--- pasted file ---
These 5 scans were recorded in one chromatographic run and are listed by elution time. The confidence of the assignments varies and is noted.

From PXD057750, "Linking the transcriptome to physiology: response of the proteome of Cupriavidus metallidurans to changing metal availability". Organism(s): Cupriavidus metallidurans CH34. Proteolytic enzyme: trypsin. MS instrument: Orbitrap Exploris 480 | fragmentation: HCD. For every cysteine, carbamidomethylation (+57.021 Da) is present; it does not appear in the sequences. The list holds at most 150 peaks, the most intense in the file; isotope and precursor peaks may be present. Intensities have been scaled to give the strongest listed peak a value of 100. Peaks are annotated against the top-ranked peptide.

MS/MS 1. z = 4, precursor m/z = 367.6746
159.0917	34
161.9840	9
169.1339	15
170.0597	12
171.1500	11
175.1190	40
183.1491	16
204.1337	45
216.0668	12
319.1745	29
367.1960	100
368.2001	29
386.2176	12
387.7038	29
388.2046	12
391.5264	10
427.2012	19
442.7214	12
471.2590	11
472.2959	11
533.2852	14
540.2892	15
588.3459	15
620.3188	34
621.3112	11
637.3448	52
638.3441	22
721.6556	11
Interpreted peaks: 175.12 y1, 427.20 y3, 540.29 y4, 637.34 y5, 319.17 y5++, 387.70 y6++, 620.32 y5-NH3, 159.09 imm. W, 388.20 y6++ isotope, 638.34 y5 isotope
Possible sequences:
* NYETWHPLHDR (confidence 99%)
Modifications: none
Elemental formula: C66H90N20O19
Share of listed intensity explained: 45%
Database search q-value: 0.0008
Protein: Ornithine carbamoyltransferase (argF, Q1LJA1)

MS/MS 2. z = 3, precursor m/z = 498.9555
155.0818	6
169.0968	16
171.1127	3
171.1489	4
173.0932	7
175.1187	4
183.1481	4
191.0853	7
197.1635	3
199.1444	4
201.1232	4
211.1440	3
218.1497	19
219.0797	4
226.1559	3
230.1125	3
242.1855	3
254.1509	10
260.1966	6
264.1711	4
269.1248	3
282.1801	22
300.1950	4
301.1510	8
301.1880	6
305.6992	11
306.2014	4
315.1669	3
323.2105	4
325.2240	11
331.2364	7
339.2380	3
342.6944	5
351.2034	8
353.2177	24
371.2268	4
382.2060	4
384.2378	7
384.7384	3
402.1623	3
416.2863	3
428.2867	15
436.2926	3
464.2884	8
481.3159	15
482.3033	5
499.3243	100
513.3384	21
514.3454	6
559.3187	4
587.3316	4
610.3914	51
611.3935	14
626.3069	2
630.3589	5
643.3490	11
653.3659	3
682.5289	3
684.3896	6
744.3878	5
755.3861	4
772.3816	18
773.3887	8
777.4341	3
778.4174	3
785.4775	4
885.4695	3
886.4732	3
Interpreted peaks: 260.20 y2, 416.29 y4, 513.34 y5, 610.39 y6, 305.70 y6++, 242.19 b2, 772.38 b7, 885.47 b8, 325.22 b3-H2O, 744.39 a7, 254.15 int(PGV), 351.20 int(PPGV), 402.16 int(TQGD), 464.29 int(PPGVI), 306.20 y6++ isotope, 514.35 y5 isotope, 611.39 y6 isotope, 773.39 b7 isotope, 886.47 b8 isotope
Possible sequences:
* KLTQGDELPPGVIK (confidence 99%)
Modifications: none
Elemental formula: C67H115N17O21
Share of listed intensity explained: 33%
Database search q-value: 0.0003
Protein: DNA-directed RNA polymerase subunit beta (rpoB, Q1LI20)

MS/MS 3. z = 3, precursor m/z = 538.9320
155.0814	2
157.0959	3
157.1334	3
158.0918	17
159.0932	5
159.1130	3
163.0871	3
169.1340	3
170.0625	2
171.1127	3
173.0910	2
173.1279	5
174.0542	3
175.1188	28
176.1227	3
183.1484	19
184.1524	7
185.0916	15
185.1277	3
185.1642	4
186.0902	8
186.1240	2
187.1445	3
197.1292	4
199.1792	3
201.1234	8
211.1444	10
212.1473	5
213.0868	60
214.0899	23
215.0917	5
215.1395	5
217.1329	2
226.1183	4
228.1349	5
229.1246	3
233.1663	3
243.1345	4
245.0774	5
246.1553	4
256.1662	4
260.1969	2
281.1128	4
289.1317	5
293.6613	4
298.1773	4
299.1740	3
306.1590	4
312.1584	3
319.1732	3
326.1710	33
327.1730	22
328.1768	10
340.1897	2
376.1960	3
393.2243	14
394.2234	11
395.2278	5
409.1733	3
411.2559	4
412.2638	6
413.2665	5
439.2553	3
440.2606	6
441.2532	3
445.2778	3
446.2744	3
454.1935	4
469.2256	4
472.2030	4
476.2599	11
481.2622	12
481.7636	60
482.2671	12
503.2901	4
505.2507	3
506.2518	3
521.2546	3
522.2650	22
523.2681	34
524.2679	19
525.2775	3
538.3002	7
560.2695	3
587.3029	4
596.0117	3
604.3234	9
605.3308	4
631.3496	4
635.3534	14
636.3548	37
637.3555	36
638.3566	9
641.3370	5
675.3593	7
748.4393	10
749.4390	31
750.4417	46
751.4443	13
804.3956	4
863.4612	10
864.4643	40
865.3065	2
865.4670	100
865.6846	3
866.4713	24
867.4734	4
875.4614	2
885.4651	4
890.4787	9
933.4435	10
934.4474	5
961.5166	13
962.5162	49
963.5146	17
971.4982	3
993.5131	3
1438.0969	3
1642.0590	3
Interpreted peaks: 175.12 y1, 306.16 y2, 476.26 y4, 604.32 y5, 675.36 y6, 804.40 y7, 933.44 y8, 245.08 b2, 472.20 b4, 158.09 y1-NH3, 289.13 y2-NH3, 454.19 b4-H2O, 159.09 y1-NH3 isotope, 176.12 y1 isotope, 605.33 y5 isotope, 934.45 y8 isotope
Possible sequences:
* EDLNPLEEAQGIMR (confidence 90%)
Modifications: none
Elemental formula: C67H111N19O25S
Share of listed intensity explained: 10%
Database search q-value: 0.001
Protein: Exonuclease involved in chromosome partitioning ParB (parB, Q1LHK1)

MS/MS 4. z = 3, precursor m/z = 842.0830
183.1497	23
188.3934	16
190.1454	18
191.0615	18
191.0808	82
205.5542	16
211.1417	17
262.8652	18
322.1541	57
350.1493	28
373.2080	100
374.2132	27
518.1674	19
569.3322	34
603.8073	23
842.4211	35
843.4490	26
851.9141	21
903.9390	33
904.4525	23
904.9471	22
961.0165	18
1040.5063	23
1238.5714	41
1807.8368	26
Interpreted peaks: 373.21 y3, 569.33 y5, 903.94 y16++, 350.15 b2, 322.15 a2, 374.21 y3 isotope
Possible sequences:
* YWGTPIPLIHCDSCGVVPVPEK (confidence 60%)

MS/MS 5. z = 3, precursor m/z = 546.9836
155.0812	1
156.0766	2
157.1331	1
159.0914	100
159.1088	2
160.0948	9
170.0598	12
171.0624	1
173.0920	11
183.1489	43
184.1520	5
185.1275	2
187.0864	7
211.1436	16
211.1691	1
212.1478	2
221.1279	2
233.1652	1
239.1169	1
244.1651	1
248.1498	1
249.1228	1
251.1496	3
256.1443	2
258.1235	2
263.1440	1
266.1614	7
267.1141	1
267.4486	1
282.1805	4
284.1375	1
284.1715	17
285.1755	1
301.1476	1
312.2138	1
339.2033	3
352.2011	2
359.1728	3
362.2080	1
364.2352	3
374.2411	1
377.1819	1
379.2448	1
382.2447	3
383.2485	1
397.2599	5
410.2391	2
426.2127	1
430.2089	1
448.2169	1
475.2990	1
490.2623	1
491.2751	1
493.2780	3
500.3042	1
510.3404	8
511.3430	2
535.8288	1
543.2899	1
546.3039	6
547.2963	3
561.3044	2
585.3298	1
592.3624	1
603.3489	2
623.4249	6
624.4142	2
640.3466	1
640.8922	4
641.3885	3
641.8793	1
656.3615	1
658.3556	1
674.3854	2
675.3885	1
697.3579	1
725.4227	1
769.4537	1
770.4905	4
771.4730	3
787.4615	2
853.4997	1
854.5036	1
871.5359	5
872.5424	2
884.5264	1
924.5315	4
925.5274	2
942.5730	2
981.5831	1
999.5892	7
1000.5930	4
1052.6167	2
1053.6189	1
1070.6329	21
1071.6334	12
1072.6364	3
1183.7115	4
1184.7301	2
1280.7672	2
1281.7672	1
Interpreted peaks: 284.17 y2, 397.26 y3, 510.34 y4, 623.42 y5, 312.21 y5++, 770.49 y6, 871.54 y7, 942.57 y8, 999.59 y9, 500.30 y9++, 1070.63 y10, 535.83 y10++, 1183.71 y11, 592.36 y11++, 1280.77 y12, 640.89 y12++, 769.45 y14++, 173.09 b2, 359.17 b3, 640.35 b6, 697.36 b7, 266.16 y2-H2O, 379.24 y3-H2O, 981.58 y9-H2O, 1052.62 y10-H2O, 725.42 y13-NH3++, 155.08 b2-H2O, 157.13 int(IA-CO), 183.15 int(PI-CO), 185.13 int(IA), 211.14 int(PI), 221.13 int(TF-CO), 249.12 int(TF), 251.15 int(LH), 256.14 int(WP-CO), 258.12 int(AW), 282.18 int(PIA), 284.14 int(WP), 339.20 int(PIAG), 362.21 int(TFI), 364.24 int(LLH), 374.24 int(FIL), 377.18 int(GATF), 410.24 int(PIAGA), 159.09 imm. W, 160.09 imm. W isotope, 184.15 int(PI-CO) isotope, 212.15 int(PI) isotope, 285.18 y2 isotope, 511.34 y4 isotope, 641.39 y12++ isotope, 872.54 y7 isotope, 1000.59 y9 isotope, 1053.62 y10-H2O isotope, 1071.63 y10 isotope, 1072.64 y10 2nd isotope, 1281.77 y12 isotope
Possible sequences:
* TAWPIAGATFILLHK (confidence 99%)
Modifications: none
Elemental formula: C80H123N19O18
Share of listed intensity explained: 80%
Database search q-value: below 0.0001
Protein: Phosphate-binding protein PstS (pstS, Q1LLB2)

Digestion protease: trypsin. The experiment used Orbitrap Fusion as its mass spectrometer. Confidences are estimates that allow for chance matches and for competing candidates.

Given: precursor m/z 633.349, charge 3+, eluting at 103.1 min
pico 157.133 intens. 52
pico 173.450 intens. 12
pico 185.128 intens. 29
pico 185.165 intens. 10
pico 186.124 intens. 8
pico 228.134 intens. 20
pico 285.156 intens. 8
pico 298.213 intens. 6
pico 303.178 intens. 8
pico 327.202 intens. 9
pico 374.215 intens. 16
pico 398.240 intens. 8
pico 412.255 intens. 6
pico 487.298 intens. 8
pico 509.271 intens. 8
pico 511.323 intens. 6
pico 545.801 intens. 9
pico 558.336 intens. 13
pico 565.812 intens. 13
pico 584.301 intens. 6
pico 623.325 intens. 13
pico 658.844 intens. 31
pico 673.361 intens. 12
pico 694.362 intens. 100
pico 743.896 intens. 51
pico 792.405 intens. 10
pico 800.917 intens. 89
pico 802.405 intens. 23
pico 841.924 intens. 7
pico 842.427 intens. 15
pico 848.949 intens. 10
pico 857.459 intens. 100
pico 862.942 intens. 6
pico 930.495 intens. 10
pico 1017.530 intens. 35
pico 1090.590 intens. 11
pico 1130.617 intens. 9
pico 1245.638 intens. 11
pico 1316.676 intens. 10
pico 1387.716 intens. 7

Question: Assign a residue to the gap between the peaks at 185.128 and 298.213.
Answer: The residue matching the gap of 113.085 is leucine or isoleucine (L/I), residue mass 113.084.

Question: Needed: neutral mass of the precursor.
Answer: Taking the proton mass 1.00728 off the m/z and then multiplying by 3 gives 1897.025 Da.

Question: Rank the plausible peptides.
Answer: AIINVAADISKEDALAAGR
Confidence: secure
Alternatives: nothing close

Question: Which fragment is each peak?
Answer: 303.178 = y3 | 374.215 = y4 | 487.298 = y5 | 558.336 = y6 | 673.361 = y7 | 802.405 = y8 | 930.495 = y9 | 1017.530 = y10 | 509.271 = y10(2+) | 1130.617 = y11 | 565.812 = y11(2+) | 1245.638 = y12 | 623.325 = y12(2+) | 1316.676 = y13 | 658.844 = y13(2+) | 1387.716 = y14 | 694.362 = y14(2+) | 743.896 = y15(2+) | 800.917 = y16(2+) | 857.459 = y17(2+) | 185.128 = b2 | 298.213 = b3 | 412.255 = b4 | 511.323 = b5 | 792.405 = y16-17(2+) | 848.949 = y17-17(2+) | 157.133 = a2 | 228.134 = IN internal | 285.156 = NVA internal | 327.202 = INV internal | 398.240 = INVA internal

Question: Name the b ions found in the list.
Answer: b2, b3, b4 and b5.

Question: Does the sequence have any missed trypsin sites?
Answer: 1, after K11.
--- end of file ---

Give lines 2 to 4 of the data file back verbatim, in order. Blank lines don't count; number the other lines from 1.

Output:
From PXD057750, "Linking the transcriptome to physiology: response of the proteome of Cupriavidus metallidurans to changing metal availability". Organism(s): Cupriavidus metallidurans CH34. Proteolytic enzyme: trypsin. MS instrument: Orbitrap Exploris 480 | fragmentation: HCD. For every cysteine, carbamidomethylation (+57.021 Da) is present; it does not appear in the sequences. The list holds at most 150 peaks, the most intense in the file; isotope and precursor peaks may be present. Intensities have been scaled to give the strongest listed peak a value of 100. Peaks are annotated against the top-ranked peptide.

MS/MS 1. z = 4, precursor m/z = 367.6746
159.0917	34